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Water Desalination Plants Need DOE Approval
People, Environment

Water Desalination Plants Need DOE Approval

Desalinating water requires the approval of the Department of Environment due to its environmental impact.
Hamid Jalalvandi, the head of Environmental Assessment office at DOE, said desalination plants are subject to scrutiny and must pass assessments before they can receive a permit to operate, Mehr News Agency reported.
Water desalination is carried out either as an independent program or as part of a water transfer project that requires an environmental assessment permit.
Environmentalists are inherently opposed to projects that require water to be desalinated, as the process produces large quantities of brine, which is normally diluted before it is returned to the water body from where it was retrieved.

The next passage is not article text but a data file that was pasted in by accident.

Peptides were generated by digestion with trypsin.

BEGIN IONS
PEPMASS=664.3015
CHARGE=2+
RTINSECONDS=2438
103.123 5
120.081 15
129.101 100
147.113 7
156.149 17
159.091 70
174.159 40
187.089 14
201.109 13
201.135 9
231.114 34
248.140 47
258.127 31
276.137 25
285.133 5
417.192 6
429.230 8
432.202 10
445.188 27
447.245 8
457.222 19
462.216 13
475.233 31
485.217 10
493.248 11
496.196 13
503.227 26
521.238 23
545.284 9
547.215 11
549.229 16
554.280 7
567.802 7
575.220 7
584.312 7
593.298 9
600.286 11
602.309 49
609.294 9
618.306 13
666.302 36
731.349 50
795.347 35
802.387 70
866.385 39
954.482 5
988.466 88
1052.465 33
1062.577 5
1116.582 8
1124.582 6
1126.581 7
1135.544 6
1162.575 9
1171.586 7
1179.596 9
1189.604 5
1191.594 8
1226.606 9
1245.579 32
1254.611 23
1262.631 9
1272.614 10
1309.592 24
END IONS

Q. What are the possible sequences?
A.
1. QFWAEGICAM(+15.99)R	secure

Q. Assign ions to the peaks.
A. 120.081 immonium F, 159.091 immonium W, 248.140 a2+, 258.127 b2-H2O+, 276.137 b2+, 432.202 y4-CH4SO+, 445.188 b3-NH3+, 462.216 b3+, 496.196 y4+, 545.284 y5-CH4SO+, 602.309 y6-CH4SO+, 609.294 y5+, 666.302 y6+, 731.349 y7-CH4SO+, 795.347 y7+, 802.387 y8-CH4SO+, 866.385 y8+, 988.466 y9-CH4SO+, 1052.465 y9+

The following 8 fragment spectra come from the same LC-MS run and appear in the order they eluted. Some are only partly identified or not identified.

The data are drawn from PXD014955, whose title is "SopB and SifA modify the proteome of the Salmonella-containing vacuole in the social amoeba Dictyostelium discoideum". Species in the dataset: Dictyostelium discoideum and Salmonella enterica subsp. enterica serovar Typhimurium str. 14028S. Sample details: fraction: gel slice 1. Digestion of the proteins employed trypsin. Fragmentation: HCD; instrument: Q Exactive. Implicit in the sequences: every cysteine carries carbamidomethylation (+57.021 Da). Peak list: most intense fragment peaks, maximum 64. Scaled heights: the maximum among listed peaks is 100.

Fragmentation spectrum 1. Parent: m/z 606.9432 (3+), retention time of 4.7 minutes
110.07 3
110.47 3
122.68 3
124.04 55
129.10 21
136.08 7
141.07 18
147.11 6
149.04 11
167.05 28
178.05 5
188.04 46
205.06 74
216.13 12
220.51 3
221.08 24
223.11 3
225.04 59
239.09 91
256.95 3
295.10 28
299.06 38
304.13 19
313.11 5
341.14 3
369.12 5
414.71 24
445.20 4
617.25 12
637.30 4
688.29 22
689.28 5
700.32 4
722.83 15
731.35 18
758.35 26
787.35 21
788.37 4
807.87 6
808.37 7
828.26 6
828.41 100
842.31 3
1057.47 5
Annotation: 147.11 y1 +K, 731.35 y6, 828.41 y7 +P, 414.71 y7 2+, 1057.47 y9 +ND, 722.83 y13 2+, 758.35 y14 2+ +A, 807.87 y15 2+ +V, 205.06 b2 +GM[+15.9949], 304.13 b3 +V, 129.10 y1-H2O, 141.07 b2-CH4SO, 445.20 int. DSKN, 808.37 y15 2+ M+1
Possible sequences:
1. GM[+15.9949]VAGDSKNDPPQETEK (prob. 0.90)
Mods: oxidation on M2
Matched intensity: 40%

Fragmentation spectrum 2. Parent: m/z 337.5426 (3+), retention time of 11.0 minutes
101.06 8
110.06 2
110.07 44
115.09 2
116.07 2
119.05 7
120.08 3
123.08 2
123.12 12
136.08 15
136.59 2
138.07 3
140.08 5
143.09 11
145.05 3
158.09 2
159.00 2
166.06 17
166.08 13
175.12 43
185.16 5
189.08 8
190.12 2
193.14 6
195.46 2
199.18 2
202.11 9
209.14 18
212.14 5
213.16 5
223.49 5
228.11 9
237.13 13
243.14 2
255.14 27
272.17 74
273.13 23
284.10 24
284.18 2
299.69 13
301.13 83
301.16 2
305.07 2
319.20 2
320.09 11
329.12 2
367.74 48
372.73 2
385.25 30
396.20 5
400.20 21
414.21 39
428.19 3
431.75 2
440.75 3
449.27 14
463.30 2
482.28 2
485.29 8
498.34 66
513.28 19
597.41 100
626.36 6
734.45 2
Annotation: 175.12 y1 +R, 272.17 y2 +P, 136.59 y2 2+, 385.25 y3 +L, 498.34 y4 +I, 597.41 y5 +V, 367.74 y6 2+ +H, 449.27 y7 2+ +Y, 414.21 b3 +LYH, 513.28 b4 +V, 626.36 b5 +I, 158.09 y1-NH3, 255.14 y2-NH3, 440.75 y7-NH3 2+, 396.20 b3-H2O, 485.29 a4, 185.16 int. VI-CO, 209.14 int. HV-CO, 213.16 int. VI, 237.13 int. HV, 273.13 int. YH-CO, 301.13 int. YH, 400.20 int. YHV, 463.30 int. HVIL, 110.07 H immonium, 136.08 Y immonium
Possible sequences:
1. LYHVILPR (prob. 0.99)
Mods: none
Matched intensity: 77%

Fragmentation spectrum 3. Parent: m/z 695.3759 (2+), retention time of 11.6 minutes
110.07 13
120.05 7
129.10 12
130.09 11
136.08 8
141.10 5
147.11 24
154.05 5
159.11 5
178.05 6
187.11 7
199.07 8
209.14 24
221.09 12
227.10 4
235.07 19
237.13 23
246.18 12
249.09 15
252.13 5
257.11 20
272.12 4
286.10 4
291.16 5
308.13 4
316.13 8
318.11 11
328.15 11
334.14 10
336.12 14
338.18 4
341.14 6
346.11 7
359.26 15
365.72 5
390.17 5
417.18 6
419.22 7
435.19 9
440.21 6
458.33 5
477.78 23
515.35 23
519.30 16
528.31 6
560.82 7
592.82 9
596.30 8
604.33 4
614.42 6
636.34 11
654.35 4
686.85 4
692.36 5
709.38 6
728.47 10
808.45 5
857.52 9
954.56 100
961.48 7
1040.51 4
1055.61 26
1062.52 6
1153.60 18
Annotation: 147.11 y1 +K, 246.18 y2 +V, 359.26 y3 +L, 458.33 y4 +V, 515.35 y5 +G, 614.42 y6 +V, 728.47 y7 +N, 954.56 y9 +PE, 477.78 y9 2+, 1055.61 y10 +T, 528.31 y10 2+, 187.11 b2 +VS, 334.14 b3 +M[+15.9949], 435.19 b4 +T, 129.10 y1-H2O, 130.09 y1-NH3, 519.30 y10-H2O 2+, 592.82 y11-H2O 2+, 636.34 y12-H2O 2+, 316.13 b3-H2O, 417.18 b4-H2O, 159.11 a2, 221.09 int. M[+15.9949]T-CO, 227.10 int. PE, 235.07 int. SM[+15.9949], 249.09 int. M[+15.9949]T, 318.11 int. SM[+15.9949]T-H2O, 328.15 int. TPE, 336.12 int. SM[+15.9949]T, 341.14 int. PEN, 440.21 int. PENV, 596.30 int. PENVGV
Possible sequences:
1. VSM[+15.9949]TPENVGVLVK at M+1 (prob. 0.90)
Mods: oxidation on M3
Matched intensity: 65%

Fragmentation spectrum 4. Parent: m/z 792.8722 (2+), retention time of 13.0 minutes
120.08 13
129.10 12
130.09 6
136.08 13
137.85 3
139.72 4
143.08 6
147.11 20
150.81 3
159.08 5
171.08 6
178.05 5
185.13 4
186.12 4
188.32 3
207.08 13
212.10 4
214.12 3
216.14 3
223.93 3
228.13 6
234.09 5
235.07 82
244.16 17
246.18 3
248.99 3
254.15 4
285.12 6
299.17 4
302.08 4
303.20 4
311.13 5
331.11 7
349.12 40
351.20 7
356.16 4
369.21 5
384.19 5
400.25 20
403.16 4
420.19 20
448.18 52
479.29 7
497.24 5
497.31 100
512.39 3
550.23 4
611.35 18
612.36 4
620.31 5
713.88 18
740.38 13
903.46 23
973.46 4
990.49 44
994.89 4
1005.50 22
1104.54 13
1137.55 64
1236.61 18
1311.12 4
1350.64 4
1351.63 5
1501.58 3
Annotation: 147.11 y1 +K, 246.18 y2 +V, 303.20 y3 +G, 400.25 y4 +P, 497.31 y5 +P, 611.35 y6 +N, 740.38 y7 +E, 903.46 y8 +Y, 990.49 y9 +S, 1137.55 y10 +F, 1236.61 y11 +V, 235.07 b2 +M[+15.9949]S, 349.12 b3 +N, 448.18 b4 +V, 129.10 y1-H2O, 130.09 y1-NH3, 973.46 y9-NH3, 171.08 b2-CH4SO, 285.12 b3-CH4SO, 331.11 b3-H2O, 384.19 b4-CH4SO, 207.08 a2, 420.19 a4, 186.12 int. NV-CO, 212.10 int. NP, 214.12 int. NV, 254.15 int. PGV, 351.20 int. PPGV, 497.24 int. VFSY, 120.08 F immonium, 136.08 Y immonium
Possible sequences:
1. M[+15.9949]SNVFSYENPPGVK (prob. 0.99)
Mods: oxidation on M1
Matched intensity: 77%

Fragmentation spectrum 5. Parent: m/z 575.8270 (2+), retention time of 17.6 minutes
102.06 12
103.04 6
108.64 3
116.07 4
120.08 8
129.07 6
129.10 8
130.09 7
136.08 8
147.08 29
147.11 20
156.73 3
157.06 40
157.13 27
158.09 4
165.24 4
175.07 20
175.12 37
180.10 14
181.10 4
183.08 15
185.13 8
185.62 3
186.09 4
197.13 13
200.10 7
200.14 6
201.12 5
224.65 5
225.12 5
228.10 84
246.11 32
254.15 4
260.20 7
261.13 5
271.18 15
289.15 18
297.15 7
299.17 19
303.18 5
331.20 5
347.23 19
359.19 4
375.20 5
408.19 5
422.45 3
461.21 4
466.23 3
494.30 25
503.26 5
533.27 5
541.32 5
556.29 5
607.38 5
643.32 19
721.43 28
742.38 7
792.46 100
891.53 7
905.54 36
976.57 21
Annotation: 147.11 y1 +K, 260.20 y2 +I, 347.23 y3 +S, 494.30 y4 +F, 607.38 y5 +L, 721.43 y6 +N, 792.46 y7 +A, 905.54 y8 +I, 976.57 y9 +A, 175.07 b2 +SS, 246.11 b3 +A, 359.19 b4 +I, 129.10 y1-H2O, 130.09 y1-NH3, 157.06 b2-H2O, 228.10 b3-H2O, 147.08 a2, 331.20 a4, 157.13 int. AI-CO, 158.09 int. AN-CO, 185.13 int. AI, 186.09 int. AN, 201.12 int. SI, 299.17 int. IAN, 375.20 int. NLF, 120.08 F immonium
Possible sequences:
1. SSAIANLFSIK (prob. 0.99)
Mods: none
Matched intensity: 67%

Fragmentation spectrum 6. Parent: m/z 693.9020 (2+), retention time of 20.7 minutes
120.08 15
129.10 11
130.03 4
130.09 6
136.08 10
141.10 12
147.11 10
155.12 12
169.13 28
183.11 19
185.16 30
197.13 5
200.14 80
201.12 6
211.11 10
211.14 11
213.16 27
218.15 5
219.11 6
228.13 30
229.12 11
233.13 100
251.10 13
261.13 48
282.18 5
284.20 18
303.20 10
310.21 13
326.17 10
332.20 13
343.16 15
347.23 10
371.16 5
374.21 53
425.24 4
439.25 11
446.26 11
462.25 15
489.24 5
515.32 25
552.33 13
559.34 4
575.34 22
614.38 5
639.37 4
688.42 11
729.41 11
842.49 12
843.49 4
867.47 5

The problem is that brine is denser than seawater and therefore sinks to the ocean bottom and can damage the ecosystem. Careful reintroduction can minimize the impact, but cannot entirely eliminate it.
Officials, including Parvin Farshchi, deputy for marine environment at DOE, attribute the rising salinity of the Persian Gulf in the past two decades to human activities and desalination plants in regional countries.
Discussions about the impact of desalination plants along the Persian Gulf coastlines have become more frequent ever since Energy Minister Hamid Chitchian announced plans to transfer water from the Persian Gulf to drought-hit provinces in southern and central Iran in March.
Chitchian said 50 desalination plants had been constructed along the shores of the Persian Gulf and Oman Sea to help supply drinking water to 17 provinces.

 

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